Schwab to Pay $187 Million for Misleading Robo-Advisor Clients — Oblivious Investor
Several years ago when Schwab first announced their “Intelligent Portfolios” robo-advisor platform, there was a ton of press coverage, for one major reason: there were no fees other than the fees of the funds.
But once Schwab actually made the program available and people could see the portfolios created, there was one question that struck me as well as many other people: why’s there so much cash? Even for a retirement account for a young investor requesting an “aggressive growth” allocation, there was still a significant allocation to cash.
Here’s how the SEC explains what was going on:
Schwab’s own data showed that under most market conditions, the cash in the portfolios would cause clients to make less money even while taking on the same amount of risk. Schwab advertised the robo-adviser as having neither advisory nor hidden fees, but didn’t tell clients about this cash drag on their investment.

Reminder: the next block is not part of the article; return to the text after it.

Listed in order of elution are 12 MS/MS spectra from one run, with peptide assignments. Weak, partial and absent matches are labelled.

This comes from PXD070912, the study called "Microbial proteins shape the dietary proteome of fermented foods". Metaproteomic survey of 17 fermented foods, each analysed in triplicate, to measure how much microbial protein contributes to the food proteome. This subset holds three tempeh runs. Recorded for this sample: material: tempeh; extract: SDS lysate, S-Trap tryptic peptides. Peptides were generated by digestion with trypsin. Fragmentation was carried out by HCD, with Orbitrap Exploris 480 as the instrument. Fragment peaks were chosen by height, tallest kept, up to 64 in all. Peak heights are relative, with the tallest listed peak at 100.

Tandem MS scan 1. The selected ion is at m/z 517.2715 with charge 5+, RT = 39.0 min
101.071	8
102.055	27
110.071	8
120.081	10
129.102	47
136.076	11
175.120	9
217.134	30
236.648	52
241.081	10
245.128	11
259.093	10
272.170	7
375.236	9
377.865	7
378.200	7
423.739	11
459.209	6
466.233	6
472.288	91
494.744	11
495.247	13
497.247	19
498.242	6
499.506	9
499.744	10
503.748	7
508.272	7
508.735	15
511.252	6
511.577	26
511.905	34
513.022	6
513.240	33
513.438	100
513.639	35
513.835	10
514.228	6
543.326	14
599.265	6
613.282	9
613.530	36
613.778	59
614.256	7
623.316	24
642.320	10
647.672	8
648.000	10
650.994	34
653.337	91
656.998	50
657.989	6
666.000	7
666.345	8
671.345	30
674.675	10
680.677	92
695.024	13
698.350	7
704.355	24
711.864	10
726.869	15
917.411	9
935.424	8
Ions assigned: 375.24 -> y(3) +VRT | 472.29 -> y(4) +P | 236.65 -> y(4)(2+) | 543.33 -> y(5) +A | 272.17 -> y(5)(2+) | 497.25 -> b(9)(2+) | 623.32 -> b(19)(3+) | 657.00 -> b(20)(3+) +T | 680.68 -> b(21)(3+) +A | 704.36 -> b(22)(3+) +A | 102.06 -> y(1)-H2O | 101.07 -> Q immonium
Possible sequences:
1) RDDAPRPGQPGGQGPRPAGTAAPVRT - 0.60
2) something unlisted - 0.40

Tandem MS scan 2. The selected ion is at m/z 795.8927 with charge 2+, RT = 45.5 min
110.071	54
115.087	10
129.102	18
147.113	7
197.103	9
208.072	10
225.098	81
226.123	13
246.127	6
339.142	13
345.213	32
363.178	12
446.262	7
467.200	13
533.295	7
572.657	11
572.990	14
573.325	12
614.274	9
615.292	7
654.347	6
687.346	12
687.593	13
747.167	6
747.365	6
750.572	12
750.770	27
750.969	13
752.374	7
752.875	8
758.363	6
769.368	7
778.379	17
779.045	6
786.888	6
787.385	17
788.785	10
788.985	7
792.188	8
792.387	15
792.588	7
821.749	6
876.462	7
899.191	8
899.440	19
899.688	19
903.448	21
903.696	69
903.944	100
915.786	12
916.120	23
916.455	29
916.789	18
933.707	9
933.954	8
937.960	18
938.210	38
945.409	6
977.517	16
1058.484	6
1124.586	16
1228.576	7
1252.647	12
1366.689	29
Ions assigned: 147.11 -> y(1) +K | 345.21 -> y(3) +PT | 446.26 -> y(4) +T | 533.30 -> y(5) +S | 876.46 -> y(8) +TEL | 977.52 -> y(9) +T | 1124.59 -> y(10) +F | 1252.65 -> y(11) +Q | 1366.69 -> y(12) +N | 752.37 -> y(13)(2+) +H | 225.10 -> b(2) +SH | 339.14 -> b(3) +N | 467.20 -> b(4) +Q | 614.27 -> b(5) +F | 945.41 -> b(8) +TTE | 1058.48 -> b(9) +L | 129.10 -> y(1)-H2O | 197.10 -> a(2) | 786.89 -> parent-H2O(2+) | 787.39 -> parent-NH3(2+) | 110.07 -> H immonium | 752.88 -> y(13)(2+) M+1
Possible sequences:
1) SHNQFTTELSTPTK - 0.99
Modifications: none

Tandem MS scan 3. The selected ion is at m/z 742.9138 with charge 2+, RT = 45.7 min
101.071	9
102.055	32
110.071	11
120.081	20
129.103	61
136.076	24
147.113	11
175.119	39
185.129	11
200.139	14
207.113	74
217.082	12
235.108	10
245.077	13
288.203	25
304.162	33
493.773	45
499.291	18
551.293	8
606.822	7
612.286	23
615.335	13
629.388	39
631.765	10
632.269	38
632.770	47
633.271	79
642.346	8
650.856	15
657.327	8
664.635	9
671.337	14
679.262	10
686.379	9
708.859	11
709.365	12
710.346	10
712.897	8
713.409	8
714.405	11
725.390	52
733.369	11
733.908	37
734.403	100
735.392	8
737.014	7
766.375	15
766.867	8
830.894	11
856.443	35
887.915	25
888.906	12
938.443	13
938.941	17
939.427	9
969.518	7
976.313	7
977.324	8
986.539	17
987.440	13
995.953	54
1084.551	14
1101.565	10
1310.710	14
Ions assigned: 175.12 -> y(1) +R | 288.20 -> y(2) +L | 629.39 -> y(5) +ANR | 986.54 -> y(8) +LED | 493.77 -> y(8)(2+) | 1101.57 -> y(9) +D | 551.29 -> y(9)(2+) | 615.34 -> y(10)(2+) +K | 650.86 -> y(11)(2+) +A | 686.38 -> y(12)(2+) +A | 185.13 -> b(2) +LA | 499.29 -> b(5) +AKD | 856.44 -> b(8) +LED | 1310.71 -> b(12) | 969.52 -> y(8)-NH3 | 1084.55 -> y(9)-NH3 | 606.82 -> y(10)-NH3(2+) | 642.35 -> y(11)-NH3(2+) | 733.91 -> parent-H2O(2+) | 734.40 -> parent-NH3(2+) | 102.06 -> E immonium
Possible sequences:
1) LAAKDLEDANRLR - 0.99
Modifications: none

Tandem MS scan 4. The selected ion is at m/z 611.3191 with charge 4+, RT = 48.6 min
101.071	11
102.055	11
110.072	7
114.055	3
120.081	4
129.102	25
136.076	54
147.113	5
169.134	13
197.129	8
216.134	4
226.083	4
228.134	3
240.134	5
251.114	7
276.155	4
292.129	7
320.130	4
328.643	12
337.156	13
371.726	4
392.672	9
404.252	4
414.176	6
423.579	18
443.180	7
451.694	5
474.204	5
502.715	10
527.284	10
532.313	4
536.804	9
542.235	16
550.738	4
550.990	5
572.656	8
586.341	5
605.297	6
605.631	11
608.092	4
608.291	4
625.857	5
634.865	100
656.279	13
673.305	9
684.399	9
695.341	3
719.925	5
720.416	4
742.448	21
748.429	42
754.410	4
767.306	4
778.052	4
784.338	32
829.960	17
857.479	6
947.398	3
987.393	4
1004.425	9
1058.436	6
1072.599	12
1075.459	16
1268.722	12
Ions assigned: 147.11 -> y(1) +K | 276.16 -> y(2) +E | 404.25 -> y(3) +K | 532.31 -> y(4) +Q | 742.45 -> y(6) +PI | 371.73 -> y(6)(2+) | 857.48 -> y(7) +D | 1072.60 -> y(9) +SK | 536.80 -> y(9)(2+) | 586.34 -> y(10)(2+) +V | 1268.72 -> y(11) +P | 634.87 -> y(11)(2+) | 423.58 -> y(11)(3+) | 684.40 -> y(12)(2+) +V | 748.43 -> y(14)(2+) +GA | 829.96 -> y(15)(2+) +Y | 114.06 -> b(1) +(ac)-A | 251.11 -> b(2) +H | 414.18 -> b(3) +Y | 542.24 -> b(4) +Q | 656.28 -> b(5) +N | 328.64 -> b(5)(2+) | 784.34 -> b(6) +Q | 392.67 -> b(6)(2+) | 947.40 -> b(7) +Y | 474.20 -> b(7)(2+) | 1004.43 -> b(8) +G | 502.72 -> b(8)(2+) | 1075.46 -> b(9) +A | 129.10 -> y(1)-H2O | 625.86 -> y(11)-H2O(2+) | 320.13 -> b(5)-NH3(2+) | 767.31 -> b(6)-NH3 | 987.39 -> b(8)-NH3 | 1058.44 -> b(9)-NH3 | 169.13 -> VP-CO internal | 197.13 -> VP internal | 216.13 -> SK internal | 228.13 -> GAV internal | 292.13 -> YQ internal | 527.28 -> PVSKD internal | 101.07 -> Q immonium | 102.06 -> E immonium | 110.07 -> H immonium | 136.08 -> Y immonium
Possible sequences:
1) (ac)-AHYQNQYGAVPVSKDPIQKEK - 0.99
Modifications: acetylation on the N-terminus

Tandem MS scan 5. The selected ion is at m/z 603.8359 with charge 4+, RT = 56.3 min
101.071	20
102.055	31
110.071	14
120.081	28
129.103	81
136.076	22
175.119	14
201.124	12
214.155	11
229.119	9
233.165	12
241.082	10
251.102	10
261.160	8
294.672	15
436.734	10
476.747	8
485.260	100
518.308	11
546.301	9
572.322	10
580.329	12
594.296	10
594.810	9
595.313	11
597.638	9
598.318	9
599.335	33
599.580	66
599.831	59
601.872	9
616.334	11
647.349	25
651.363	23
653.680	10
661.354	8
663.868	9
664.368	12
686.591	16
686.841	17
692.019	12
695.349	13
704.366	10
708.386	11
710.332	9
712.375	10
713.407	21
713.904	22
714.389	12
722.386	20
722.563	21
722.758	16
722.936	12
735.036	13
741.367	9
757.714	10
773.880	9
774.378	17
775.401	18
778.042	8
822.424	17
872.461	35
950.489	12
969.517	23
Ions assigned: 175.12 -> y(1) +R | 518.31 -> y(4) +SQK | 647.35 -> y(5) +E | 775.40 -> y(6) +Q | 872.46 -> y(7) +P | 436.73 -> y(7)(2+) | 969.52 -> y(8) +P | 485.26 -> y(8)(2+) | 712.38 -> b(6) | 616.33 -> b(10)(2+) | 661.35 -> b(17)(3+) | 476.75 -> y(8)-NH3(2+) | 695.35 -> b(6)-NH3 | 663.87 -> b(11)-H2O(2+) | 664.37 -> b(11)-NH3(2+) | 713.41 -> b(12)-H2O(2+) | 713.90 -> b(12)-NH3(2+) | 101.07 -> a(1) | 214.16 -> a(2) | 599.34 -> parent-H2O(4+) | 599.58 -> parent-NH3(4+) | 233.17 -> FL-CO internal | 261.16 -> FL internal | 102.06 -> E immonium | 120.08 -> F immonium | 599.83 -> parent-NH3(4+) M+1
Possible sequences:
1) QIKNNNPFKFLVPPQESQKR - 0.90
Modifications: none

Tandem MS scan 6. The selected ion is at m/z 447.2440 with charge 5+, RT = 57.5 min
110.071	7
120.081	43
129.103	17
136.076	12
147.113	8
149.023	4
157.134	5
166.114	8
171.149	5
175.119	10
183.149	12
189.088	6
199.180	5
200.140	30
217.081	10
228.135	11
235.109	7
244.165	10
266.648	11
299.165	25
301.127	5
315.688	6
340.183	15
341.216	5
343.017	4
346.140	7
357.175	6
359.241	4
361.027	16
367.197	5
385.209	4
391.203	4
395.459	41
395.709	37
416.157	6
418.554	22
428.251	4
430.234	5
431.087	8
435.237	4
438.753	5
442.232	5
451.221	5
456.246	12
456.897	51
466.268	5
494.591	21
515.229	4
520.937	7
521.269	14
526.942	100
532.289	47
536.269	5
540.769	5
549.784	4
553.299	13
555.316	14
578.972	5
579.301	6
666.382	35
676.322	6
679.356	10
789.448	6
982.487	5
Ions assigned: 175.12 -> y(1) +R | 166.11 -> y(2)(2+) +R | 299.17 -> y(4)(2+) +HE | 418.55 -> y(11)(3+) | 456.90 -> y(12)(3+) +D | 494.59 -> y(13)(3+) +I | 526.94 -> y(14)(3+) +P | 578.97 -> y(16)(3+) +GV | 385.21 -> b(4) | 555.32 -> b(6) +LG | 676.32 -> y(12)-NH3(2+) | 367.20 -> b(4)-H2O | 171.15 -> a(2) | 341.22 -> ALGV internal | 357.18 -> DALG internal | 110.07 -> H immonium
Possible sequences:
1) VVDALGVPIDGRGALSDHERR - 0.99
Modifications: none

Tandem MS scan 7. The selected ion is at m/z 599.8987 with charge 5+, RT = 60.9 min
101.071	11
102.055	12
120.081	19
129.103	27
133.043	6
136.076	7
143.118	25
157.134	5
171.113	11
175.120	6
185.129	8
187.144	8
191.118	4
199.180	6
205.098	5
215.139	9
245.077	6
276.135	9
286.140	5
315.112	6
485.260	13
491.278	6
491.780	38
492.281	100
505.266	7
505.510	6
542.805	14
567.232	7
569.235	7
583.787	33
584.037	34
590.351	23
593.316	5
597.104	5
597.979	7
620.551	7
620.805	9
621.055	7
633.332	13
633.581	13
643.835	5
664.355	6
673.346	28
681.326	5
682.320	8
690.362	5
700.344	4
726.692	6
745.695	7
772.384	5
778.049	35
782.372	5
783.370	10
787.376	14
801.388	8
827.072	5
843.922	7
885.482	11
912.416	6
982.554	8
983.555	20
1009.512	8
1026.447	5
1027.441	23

Schwab made money from the cash allocations in the robo-adviser portfolios by sweeping the cash to its affiliate bank, loaning it out, and then keeping the difference between the interest it earned on the loans and what it paid in interest to the robo-adviser clients.
So now Schwab has to pay $187 million back to clients who were harmed.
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